I think of hope as belief in good, as seeing the potential for the positive to prevail even in the face of great challenge. Hope can be a joyous fountain when something good happens: a cute guy asks you out, you get into the college of your choice or you, you know, sell a book. Then you get to look at the future as this place with a golden glow. That kind of hope is a glorious feeling.
Hope is a much more tenuous thing to hold onto in dark times. In my book Alive and Well in Prague, New York, the main character's dad has a terminal illness and is slowly losing his body to a disease. That is the kind of situation where it's the hardest to feel hope, because the future is set and it looks pretty barren.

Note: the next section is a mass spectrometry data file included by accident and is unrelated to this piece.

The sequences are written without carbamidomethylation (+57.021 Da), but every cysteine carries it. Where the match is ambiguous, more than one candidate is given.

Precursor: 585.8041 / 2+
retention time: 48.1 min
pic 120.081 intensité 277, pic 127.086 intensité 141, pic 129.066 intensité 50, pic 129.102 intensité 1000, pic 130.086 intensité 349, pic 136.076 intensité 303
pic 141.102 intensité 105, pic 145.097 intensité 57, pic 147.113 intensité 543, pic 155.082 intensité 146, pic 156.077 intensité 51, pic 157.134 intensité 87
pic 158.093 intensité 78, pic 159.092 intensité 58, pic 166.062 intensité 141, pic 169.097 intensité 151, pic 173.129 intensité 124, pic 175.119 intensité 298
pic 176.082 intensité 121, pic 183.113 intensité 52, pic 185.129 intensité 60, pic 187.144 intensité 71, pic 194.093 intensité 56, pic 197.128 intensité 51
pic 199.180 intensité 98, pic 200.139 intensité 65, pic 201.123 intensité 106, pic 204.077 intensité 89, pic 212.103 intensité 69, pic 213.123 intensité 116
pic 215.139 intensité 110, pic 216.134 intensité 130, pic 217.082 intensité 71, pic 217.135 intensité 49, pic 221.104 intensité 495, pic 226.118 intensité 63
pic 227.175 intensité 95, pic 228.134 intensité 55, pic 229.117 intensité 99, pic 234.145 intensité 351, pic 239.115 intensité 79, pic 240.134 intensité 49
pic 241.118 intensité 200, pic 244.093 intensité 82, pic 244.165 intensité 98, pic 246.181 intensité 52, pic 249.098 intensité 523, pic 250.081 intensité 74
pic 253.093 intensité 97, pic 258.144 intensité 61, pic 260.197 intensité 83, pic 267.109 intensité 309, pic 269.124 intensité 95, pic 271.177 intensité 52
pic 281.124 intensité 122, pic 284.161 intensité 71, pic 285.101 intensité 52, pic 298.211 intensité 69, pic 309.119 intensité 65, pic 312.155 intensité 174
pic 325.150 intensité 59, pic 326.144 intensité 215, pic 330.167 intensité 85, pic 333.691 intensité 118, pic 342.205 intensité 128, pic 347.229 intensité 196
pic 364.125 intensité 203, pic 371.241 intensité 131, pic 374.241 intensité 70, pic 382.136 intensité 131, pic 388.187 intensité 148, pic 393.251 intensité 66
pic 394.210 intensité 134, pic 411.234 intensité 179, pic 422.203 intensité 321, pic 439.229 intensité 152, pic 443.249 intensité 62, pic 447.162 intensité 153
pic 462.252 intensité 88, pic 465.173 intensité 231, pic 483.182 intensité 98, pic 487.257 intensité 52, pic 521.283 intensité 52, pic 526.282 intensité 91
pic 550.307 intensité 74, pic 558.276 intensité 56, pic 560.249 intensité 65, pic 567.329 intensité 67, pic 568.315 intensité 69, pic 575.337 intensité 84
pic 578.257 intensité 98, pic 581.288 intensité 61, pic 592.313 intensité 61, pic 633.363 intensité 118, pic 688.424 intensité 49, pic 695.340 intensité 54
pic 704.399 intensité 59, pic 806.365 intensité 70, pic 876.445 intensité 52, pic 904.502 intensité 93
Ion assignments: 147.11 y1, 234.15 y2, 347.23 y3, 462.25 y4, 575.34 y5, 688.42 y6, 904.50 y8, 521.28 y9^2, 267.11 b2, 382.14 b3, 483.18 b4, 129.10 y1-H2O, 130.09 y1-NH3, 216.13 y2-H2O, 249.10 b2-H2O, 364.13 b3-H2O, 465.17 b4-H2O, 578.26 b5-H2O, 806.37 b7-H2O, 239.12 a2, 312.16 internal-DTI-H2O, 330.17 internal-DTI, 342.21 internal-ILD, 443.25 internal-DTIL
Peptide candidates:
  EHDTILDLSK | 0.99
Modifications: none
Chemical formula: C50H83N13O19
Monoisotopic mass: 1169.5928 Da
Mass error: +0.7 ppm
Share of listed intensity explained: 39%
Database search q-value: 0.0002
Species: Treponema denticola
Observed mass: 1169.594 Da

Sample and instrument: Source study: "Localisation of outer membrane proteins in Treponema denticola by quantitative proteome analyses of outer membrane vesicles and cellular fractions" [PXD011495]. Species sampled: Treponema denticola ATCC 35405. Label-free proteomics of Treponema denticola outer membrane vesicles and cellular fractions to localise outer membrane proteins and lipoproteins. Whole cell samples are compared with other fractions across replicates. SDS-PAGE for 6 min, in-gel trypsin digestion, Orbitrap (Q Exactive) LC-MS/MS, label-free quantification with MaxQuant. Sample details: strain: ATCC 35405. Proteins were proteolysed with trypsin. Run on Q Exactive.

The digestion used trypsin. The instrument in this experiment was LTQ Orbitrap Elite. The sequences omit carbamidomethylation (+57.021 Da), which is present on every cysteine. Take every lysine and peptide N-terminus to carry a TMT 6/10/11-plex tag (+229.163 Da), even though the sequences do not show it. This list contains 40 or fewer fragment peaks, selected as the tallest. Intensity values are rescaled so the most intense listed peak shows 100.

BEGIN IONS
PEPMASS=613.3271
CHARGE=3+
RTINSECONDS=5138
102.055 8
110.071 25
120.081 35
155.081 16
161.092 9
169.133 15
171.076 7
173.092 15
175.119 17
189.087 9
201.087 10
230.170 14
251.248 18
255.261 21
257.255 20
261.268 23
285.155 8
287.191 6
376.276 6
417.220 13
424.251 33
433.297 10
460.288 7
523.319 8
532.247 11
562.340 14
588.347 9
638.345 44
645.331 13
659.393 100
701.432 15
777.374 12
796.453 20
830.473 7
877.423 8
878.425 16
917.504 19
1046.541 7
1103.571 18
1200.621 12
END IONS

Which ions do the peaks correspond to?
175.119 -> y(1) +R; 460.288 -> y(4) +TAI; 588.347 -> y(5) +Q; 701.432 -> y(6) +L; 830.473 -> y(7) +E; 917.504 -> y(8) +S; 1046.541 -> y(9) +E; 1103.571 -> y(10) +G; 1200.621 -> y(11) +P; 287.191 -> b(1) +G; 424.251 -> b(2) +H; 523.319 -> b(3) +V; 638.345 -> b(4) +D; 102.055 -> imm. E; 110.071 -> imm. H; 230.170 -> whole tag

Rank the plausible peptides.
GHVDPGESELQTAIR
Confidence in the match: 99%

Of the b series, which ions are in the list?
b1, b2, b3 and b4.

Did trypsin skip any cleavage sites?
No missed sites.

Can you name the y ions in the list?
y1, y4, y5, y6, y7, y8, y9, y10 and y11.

But then that is the beauty of hope, that it can still be there, under the darkness. That's what my main character finds, much as I found when my own dad was terminally ill. Hope lies in the little moments, in being able to perform old rituals, have deeper conversations and find the preciousness in each moment you do have. Hope is in believing you can survive something that is crushing and still hold onto goodness in your life. And hope is the thing that makes those things survivable.
- Daphne Grab
Read my full-length interview with Daphne Grab.
Learn about Daphne's family.
Read my review of Alive and Well in Prague, New York.
Follow the series of hope posts.